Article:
Audubon Metals to commercialize university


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Jun 02, 2023

Audubon Metals to commercialize university

The Ohio State University and Audubon Metals have entered into a licensing

The Ohio State University and Audubon Metals have entered into a licensing agreement intended to advance the commercialization of technology that has the potential to increase the use of recycled aluminum alloys.

Audubon Metals, with locations in Henderson, Kentucky, and Corsicana, Texas, is owned by an affiliate of Koch Enterprises Inc., headquartered in Evansville, Indiana. The company operates heavy media plants and produces secondary aluminum alloys. It processes zorba, which is primarily aluminum scrap that is produced by shredding end-of-life automobiles, to produce secondary aluminum alloys that are delivered to domestic and international die casters.

Led by Alan Luo, professor of materials science and engineering and integrated systems engineering, a research team that includes graduate students and postdoctoral researchers has developed a way to produce secondary aluminum alloys for use in structural die-casting applications.

According to a news release from The Ohio State University, the automotive industry uses primary aluminum produced from mining and smelting for structural applications because secondary aluminum alloys can include contaminants such as iron that can result in inferior mechanical properties. But secondary aluminum alloys are up to 50 percent less expensive to produce and use a fraction of the energy compared with mined aluminum.

Ohio State says its technology neutralizes iron contamination common in typical aluminum scrap, enabling the alloys produced for the material to exhibit mechanical properties such as those of primary alloys used in die casting, a high-pressure manufacturing process that forces molten metal into a mold to produce large thin-wall components.

"This technology that we developed will have a positive impact on the manufacturing industry and our environment, so we call it a green alloy," Luo says. "It is exciting to see the technology we developed in the lab go to the marketplace."

"In partnership with Ohio State, we will create new recycled aluminum alloys for lightweight part applications while we also promote sustainability," Audubon Metals President and CEO Brian Hawkes says. "We have a lot of new opportunities to use this new die-cast equipment, and we are excited to be working with such impressive associates at Ohio State."

The U.S. Department of Energy's Reducing EMbodied-Energy And Decreasing Emissions (REMADE) Institute funding much of the research that resulted in the technology. Ohio State is an academic member of the REMADE Institute, and Luo serves on its Technical Leadership Committee as deputy node leader of manufacturing materials optimization, while Audubon Metals is an industry member of REMADE.

REMADE CEO Nabil Nasr says, "This is a great accomplishment. We believe the technology that's been developed, which is capable of reducing energy consumption by 13.1 [petajoule] per year, will accelerate the nation's transition to a circular economy and, more specifically, will be incredibly valuable to the U.S. automotive industry as it transitions to electric vehicles over the next few years."

The university says its Technology Commercialization Office works with thousands of researchers across the university to protect and transfer innovations into the market to advance research, improve lives and benefit society.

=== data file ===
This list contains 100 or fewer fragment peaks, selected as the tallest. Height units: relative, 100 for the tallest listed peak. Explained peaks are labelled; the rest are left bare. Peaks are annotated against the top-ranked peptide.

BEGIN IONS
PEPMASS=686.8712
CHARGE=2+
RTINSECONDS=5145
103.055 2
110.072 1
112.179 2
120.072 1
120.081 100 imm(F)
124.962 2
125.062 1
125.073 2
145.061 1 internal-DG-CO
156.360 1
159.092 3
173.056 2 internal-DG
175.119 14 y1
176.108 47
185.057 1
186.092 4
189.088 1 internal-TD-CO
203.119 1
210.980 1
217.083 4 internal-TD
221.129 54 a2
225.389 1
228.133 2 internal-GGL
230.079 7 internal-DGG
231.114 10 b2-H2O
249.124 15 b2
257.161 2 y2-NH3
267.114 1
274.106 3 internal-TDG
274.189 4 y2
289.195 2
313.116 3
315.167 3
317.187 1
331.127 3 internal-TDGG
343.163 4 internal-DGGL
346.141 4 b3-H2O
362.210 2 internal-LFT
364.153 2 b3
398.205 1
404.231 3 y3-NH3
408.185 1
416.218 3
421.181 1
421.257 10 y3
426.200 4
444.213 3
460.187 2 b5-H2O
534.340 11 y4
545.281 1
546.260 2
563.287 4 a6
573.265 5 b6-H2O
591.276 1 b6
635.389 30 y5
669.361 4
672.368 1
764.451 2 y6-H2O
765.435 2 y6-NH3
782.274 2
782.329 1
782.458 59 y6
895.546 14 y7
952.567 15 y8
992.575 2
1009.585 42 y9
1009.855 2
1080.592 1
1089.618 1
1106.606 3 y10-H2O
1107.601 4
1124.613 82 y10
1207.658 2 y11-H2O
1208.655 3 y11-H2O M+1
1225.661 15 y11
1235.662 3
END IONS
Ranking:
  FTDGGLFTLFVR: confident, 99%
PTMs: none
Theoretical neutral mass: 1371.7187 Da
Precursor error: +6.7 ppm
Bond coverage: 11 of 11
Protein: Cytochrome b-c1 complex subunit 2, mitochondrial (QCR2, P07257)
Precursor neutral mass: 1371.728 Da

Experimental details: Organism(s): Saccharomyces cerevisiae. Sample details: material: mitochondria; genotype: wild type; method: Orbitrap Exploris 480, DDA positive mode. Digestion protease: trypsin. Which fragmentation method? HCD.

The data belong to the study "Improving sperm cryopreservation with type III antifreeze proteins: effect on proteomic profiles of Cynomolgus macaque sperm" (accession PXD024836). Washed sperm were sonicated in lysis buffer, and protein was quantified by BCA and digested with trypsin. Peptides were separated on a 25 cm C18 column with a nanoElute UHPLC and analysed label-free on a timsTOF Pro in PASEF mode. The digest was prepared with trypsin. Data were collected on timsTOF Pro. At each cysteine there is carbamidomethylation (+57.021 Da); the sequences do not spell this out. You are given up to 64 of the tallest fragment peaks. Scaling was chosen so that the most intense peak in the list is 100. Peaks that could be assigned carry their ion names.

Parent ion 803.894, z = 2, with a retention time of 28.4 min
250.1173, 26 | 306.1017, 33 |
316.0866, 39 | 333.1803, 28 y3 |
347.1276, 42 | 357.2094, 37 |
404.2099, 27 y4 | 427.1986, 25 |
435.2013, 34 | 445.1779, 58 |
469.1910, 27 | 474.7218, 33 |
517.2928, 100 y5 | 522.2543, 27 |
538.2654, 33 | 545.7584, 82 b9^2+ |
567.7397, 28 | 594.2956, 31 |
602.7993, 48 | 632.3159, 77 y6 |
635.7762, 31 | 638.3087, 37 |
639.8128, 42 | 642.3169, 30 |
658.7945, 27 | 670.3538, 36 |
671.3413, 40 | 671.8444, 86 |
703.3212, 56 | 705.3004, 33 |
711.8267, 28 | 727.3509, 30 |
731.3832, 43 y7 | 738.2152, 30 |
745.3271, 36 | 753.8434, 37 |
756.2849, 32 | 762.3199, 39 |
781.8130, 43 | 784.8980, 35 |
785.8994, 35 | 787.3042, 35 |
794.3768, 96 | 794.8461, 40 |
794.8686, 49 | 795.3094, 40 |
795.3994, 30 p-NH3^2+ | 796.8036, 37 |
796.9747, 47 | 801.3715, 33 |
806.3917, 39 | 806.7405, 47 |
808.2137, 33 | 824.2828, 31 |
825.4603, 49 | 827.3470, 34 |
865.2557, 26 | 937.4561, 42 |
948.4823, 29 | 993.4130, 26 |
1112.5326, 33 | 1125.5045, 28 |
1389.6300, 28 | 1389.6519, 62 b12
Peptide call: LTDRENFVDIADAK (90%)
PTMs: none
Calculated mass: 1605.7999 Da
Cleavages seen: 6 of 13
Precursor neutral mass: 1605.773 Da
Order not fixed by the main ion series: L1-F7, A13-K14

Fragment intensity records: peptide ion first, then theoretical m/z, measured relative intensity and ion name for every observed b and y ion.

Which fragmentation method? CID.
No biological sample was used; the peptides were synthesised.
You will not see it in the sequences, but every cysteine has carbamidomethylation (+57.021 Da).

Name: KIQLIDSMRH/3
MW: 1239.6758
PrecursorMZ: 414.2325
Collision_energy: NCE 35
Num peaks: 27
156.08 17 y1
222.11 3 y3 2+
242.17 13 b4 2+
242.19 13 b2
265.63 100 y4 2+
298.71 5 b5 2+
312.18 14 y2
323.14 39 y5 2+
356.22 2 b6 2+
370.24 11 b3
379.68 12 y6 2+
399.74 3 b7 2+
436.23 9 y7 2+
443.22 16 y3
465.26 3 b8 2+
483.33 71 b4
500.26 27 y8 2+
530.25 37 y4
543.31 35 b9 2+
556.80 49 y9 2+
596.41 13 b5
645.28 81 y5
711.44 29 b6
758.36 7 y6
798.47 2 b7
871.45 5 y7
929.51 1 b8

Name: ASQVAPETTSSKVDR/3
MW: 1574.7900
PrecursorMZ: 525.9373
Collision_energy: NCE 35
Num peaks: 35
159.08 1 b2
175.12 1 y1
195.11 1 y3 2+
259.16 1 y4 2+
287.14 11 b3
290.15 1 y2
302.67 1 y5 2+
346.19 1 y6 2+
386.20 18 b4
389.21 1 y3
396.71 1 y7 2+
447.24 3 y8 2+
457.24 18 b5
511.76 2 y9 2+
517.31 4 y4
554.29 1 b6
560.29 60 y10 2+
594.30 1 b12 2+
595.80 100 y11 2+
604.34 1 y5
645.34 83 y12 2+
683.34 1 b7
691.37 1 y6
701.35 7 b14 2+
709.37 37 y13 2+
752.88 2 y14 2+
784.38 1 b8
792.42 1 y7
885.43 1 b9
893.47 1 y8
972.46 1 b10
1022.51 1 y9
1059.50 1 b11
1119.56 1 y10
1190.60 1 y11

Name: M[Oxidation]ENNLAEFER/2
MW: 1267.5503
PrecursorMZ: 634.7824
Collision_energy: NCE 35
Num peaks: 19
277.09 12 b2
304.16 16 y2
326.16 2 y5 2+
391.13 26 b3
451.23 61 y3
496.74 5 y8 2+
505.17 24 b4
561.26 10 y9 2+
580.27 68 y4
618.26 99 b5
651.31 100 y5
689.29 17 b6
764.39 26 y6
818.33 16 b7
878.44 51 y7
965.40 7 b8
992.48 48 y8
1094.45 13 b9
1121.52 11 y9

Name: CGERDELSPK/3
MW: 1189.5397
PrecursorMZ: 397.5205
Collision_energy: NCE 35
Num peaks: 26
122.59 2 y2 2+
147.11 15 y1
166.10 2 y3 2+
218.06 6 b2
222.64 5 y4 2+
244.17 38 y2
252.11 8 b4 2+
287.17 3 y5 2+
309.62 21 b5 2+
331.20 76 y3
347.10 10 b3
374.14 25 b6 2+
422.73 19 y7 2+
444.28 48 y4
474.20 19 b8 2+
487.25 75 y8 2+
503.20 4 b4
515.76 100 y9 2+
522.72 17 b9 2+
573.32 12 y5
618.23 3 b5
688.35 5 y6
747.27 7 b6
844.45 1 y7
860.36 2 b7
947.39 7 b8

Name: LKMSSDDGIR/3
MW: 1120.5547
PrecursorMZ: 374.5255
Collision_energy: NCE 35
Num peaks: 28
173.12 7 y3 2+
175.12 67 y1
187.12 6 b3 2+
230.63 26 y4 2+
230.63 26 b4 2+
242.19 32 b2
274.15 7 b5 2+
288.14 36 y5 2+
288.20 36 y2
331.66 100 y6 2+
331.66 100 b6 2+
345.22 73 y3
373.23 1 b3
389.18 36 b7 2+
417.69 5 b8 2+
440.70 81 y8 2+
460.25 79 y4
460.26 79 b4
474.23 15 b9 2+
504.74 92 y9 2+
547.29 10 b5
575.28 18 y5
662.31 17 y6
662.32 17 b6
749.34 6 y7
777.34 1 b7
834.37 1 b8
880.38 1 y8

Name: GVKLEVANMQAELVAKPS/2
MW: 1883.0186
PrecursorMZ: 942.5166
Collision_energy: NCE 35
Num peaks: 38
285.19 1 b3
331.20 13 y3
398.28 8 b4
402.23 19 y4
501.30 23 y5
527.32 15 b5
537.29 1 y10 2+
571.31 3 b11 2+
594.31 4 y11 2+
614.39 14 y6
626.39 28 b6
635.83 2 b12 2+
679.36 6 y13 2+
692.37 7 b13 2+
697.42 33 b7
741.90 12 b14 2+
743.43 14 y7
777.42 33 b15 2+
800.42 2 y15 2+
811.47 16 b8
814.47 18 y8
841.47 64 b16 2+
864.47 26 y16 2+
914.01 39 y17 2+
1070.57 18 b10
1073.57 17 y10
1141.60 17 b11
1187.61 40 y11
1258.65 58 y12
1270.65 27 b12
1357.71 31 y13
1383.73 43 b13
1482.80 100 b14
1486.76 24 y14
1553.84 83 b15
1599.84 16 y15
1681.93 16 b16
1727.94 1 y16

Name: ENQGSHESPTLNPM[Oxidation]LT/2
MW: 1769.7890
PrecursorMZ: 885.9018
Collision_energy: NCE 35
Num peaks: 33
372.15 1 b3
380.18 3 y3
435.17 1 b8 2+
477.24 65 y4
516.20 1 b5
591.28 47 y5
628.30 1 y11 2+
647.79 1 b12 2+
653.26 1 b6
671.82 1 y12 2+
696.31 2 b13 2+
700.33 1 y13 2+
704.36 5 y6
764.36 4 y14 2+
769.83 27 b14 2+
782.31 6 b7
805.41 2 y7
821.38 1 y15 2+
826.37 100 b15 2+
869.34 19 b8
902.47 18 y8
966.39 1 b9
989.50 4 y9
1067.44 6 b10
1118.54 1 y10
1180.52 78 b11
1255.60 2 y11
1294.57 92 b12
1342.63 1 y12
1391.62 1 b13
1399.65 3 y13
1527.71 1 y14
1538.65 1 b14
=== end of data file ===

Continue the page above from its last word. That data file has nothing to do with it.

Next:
"Ohio State's world-class researchers are always at work solving meaningful problems that are impacting society. The Technology Commercialization Office is fortunate to collaborate with researchers like Dr. Luo and companies like Audubon Metals to help these important innovations turn into products and services that positively impact the citizens of Ohio and the world," says Kevin Taylor, senior associate vice president of technology commercialization at The Ohio State University.

Recycling Today has reached out for additional information on the technology and the commercialization plans.

This innovation is the most recent in attempts to get more value out of aluminum scrap.

Sortera Alloys, Markle, Indiana, is a scrap metal sorting and recycling company that was spun out from the Advanced Research Projects Agency – Energy (ARPA-E) project in the U.S. Department of Energy, which seeks to advance high-potential, high-impact energy technologies that are too early for private-sector investment. The company has developed and patented sorting technology that uses artificial intelligence- (AI-) based sensor sorters to upgrade shredded aluminum scrap. Last year, Sortera announced that it had formed a long-term commercial agreement with aluminum producer Novelis to separate mixed automotive scrap from manufacturers into individual alloys and recycle them back into the same product, allowing the aluminum producer to meet automotive manufacturers' needs for performance, durability, safety and design. The partners also have plans to process shredded scrap from end-of-life automobiles.

Earlier this year, the Department of Energy (DOE) Pacific Northwest National Laboratory in Richland, Washington, said it worked with Canada-based automotive components maker Magna International on a new manufacturing process through which aluminum scrap can be collected and "transformed directly into new vehicle parts using an innovative process being developed by the automotive industry, in particular for electric vehicles."

The patented Shear Assisted Processing and Extrusion (ShAPE) process collects factory-generated scrap trimmings from automotive and supplier plants and transforms it directly into suitable material for new vehicle parts, the DOE says. The technology now is being scaled to make lightweight aluminum parts for electric vehicles.